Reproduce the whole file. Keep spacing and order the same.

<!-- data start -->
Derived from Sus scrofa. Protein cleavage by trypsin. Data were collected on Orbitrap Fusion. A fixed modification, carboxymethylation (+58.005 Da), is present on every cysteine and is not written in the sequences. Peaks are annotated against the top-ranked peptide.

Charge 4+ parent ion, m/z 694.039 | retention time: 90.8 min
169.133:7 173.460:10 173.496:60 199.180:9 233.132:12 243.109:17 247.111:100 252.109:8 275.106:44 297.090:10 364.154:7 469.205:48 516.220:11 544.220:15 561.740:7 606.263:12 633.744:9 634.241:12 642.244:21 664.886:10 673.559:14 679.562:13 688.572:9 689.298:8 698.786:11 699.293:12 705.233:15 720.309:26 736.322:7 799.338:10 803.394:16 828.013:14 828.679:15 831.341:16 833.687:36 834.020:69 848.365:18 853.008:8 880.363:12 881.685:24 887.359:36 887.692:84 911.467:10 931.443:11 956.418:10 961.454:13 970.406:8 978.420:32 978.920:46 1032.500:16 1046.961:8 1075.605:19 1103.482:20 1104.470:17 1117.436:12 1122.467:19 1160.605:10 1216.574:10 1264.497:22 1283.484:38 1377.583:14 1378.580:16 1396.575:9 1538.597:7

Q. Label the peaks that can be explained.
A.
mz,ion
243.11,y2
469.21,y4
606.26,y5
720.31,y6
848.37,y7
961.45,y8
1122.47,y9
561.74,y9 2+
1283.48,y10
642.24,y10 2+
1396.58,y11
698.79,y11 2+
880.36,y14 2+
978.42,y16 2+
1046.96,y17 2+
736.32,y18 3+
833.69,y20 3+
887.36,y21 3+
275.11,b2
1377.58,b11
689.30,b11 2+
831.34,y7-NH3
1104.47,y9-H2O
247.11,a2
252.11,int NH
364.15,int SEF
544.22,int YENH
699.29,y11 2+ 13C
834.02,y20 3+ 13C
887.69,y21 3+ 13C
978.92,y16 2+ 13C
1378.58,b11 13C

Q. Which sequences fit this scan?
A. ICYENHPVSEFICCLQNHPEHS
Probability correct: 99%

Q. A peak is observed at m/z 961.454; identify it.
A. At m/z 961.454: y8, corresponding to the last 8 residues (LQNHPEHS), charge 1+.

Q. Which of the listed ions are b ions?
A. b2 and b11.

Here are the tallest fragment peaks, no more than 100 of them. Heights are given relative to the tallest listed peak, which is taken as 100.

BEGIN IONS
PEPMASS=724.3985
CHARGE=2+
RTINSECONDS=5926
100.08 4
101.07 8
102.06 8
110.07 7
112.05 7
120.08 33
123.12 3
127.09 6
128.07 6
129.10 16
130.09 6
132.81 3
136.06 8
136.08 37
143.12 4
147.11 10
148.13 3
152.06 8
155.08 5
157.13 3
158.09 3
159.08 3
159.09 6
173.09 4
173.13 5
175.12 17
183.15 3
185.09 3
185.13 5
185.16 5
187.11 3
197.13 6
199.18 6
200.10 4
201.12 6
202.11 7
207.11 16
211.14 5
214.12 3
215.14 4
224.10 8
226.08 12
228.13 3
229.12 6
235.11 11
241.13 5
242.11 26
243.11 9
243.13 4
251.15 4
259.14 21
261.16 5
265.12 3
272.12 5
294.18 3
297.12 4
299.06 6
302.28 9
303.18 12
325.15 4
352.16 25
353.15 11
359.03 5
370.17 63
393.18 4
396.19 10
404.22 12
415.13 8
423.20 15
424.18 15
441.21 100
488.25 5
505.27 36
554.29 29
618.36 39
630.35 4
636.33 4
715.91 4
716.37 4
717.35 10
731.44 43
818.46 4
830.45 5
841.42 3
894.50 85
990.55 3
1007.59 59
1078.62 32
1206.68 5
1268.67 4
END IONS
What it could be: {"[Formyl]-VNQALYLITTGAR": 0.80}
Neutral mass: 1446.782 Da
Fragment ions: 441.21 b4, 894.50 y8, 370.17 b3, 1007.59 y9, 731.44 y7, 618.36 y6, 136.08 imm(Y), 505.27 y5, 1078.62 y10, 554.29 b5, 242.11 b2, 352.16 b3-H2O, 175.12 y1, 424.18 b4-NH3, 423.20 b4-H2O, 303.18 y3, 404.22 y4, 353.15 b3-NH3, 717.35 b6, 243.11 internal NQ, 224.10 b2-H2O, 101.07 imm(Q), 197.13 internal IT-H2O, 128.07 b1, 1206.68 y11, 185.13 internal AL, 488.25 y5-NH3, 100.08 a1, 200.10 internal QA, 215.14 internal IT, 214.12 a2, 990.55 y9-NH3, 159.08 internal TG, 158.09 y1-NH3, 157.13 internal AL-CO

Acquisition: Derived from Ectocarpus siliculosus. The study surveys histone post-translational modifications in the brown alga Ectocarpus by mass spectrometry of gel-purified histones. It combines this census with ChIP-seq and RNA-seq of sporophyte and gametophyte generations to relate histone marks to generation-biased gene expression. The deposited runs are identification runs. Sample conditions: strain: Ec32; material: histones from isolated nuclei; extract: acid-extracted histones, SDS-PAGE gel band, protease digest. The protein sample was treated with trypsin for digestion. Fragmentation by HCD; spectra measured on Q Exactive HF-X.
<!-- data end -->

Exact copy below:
Derived from Sus scrofa. Protein cleavage by trypsin. Data were collected on Orbitrap Fusion. A fixed modification, carboxymethylation (+58.005 Da), is present on every cysteine and is not written in the sequences. Peaks are annotated against the top-ranked peptide.

Charge 4+ parent ion, m/z 694.039 | retention time: 90.8 min
169.133:7 173.460:10 173.496:60 199.180:9 233.132:12 243.109:17 247.111:100 252.109:8 275.106:44 297.090:10 364.154:7 469.205:48 516.220:11 544.220:15 561.740:7 606.263:12 633.744:9 634.241:12 642.244:21 664.886:10 673.559:14 679.562:13 688.572:9 689.298:8 698.786:11 699.293:12 705.233:15 720.309:26 736.322:7 799.338:10 803.394:16 828.013:14 828.679:15 831.341:16 833.687:36 834.020:69 848.365:18 853.008:8 880.363:12 881.685:24 887.359:36 887.692:84 911.467:10 931.443:11 956.418:10 961.454:13 970.406:8 978.420:32 978.920:46 1032.500:16 1046.961:8 1075.605:19 1103.482:20 1104.470:17 1117.436:12 1122.467:19 1160.605:10 1216.574:10 1264.497:22 1283.484:38 1377.583:14 1378.580:16 1396.575:9 1538.597:7

Q. Label the peaks that can be explained.
A.
mz,ion
243.11,y2
469.21,y4
606.26,y5
720.31,y6
848.37,y7
961.45,y8
1122.47,y9
561.74,y9 2+
1283.48,y10
642.24,y10 2+
1396.58,y11
698.79,y11 2+
880.36,y14 2+
978.42,y16 2+
1046.96,y17 2+
736.32,y18 3+
833.69,y20 3+
887.36,y21 3+
275.11,b2
1377.58,b11
689.30,b11 2+
831.34,y7-NH3
1104.47,y9-H2O
247.11,a2
252.11,int NH
364.15,int SEF
544.22,int YENH
699.29,y11 2+ 13C
834.02,y20 3+ 13C
887.69,y21 3+ 13C
978.92,y16 2+ 13C
1378.58,b11 13C

Q. Which sequences fit this scan?
A. ICYENHPVSEFICCLQNHPEHS
Probability correct: 99%

Q. A peak is observed at m/z 961.454; identify it.
A. At m/z 961.454: y8, corresponding to the last 8 residues (LQNHPEHS), charge 1+.

Q. Which of the listed ions are b ions?
A. b2 and b11.

Here are the tallest fragment peaks, no more than 100 of them. Heights are given relative to the tallest listed peak, which is taken as 100.

BEGIN IONS
PEPMASS=724.3985
CHARGE=2+
RTINSECONDS=5926
100.08 4
101.07 8
102.06 8
110.07 7
112.05 7
120.08 33
123.12 3
127.09 6
128.07 6
129.10 16
130.09 6
132.81 3
136.06 8
136.08 37
143.12 4
147.11 10
148.13 3
152.06 8
155.08 5
157.13 3
158.09 3
159.08 3
159.09 6
173.09 4
173.13 5
175.12 17
183.15 3
185.09 3
185.13 5
185.16 5
187.11 3
197.13 6
199.18 6
200.10 4
201.12 6
202.11 7
207.11 16
211.14 5
214.12 3
215.14 4
224.10 8
226.08 12
228.13 3
229.12 6
235.11 11
241.13 5
242.11 26
243.11 9
243.13 4
251.15 4
259.14 21
261.16 5
265.12 3
272.12 5
294.18 3
297.12 4
299.06 6
302.28 9
303.18 12
325.15 4
352.16 25
353.15 11
359.03 5
370.17 63
393.18 4
396.19 10
404.22 12
415.13 8
423.20 15
424.18 15
441.21 100
488.25 5
505.27 36
554.29 29
618.36 39
630.35 4
636.33 4
715.91 4
716.37 4
717.35 10
731.44 43
818.46 4
830.45 5
841.42 3
894.50 85
990.55 3
1007.59 59
1078.62 32
1206.68 5
1268.67 4
END IONS
What it could be: {"[Formyl]-VNQALYLITTGAR": 0.80}
Neutral mass: 1446.782 Da
Fragment ions: 441.21 b4, 894.50 y8, 370.17 b3, 1007.59 y9, 731.44 y7, 618.36 y6, 136.08 imm(Y), 505.27 y5, 1078.62 y10, 554.29 b5, 242.11 b2, 352.16 b3-H2O, 175.12 y1, 424.18 b4-NH3, 423.20 b4-H2O, 303.18 y3, 404.22 y4, 353.15 b3-NH3, 717.35 b6, 243.11 internal NQ, 224.10 b2-H2O, 101.07 imm(Q), 197.13 internal IT-H2O, 128.07 b1, 1206.68 y11, 185.13 internal AL, 488.25 y5-NH3, 100.08 a1, 200.10 internal QA, 215.14 internal IT, 214.12 a2, 990.55 y9-NH3, 159.08 internal TG, 158.09 y1-NH3, 157.13 internal AL-CO

Acquisition: Derived from Ectocarpus siliculosus. The study surveys histone post-translational modifications in the brown alga Ectocarpus by mass spectrometry of gel-purified histones. It combines this census with ChIP-seq and RNA-seq of sporophyte and gametophyte generations to relate histone marks to generation-biased gene expression. The deposited runs are identification runs. Sample conditions: strain: Ec32; material: histones from isolated nuclei; extract: acid-extracted histones, SDS-PAGE gel band, protease digest. The protein sample was treated with trypsin for digestion. Fragmentation by HCD; spectra measured on Q Exactive HF-X.